Can Space-Time Itself Have Energy Qualities Like Momentum?

Can Space-Time Itself Have Energy Qualities Like Momentum?

We are searching data for your request:

Forums and discussions:
Manuals and reference books:
Data from registers:
Wait the end of the search in all databases.
Upon completion, a link will appear to access the found materials.

Hypothetically, if space could be moved or scaled, what would happen to everything inside?

I'd like to know if an element of momentum could be transferred to objects by contorting space-time.

Other than gravity, what effects does space-time contortion have on mass?

I'm going to build off of chris's original comment. I haven't had a response from him during the 24 hours since I asked the question, and there doesn't appear to have been any activity from him recently (Note: don't confuse him with another user who goes by Chris), so I might as well expand upon what he said.

Gravitational waves do appear to be what you're looking for. They are emitted by systems with varying quadrupole moments (see and for more information); commonly cited examples are binary neutron stars. In fact, one such binary, the Hulse-Taylor binary, was the first discovered system to emit gravitational waves.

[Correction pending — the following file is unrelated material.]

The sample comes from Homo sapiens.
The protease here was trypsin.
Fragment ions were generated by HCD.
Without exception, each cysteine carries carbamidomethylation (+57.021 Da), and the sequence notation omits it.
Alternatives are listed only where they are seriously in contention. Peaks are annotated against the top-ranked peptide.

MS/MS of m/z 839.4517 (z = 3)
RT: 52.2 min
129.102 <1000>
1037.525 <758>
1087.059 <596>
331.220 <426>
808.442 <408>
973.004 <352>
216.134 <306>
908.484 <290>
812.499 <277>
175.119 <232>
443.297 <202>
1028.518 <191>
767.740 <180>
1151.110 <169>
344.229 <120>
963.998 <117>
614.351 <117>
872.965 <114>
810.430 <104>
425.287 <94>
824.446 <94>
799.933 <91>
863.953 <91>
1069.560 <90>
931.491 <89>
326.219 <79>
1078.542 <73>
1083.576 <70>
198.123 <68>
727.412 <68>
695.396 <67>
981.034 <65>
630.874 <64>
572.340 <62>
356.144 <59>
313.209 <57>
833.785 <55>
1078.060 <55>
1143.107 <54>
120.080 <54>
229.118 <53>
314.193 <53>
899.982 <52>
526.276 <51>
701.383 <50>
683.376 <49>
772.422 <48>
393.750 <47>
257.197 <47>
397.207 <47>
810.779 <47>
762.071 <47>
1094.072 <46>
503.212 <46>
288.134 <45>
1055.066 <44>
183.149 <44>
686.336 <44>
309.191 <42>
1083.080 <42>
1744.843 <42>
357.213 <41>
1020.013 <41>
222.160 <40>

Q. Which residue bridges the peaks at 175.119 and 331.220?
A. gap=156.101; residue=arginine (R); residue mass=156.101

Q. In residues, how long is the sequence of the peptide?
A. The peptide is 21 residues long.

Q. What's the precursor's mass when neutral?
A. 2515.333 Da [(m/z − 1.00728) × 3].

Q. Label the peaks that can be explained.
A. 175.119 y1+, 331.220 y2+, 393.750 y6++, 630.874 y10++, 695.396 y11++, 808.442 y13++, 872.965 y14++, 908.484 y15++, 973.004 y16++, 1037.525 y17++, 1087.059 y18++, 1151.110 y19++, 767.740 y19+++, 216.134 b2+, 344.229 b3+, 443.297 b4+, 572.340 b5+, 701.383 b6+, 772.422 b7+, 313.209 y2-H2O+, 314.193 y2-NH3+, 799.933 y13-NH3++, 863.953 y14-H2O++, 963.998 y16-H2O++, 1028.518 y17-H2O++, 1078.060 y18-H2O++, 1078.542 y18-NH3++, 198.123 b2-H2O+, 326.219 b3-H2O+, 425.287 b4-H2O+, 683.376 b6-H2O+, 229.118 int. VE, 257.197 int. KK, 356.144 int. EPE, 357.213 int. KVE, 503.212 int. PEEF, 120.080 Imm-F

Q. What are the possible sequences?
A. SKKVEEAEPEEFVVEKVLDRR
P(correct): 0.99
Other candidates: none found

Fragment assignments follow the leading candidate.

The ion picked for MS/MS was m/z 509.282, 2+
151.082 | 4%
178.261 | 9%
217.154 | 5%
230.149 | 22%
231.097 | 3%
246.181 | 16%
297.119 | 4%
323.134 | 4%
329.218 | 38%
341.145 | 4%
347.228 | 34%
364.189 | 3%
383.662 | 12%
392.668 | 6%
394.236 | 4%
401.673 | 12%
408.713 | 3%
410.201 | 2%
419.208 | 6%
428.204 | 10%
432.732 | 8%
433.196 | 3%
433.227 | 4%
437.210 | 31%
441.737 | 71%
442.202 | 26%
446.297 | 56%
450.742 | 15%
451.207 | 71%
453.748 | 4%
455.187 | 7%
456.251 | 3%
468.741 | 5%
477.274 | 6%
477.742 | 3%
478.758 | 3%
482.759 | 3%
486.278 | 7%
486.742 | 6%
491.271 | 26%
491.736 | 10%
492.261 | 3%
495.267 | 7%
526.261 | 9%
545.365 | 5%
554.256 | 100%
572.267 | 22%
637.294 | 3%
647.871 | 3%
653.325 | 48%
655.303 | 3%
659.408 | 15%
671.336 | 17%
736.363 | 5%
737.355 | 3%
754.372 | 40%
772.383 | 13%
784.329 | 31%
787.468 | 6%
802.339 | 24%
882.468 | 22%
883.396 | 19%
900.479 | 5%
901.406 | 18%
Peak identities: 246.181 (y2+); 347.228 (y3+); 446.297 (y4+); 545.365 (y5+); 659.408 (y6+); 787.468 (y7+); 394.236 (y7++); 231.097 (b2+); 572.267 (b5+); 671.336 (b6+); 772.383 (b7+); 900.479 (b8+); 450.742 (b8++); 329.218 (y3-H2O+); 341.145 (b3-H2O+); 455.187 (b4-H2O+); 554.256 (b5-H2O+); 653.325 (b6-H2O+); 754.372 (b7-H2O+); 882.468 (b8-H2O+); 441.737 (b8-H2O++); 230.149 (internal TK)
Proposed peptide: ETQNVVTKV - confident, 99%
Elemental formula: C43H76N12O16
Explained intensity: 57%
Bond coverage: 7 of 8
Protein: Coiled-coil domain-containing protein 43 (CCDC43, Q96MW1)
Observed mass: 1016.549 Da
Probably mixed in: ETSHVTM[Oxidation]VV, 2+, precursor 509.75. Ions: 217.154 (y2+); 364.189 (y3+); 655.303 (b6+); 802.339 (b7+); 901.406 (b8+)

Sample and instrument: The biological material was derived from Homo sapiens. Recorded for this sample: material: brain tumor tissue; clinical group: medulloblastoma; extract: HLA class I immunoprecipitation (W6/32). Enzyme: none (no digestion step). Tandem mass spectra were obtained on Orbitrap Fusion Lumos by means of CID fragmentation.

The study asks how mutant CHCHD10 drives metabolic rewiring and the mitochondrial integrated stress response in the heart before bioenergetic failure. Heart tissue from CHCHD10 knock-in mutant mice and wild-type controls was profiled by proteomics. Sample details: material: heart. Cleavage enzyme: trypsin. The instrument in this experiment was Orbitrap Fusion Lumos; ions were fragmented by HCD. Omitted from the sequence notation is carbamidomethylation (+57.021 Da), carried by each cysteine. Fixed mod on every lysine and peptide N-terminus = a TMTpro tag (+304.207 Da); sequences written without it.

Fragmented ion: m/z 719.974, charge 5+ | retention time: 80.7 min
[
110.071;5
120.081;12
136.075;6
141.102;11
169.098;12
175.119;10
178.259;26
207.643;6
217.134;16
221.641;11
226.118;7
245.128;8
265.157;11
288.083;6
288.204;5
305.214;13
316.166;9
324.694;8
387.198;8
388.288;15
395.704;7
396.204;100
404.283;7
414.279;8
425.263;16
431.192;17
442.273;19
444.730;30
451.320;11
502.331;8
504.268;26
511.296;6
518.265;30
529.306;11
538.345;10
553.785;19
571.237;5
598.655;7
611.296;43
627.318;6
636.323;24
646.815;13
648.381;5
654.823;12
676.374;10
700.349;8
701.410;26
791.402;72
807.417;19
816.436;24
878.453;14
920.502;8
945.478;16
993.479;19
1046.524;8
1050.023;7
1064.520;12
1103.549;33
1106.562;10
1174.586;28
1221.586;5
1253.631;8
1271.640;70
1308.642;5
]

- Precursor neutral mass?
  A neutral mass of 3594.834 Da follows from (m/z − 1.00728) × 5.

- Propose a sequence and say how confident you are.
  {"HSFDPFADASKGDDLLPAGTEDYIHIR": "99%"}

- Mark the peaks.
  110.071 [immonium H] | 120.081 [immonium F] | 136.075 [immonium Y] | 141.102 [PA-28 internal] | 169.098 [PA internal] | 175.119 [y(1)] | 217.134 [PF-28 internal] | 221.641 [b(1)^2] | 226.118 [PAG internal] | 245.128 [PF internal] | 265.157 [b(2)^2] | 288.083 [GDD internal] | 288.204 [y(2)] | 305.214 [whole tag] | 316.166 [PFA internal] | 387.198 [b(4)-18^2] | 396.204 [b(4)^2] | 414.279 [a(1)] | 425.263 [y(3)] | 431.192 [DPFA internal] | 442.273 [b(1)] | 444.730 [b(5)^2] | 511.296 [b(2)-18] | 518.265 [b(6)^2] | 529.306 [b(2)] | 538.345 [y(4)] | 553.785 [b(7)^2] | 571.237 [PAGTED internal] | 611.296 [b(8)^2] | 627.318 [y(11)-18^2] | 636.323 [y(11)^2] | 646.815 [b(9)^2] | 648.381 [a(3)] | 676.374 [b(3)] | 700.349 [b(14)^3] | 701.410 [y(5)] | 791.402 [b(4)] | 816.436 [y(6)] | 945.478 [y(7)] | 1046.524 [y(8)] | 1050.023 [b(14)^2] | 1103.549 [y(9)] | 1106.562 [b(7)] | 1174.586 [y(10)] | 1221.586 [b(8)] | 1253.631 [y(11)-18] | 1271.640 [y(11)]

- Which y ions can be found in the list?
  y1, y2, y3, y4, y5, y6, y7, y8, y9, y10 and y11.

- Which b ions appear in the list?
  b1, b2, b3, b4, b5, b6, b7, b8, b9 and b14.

Gravitational waves carry energy away from the system, at a rate of $$frac{dE}{dt}=-frac{32}{5}frac{G^4}{c^5}frac{(m_1m_2)^2(m_1+m_2)}{r^5}$$ where $E$ is eneryg, $t$ is time, $m_1$ and $m_2$ are the masses of the objects in the system, $r$ is the distance between them, and $G$ and $c$ are the constants, the universal gravitational constant and the speed of light. I invite you to do the calculations for a given system, if you please. I can assure you that it's one of the easier calculations in general relativity! This release of energy causes the orbits of the two neutron stars to gradually decay, and it is thought that eventually the two will merge.

The answer boils down to this: Yes, gravitational waves can carry [angular] momentum, just like many other types of waves. They also have frequency, amplitude, wavelength, and speed, just like the "normal" waves we are familiar with.

I hope this helps.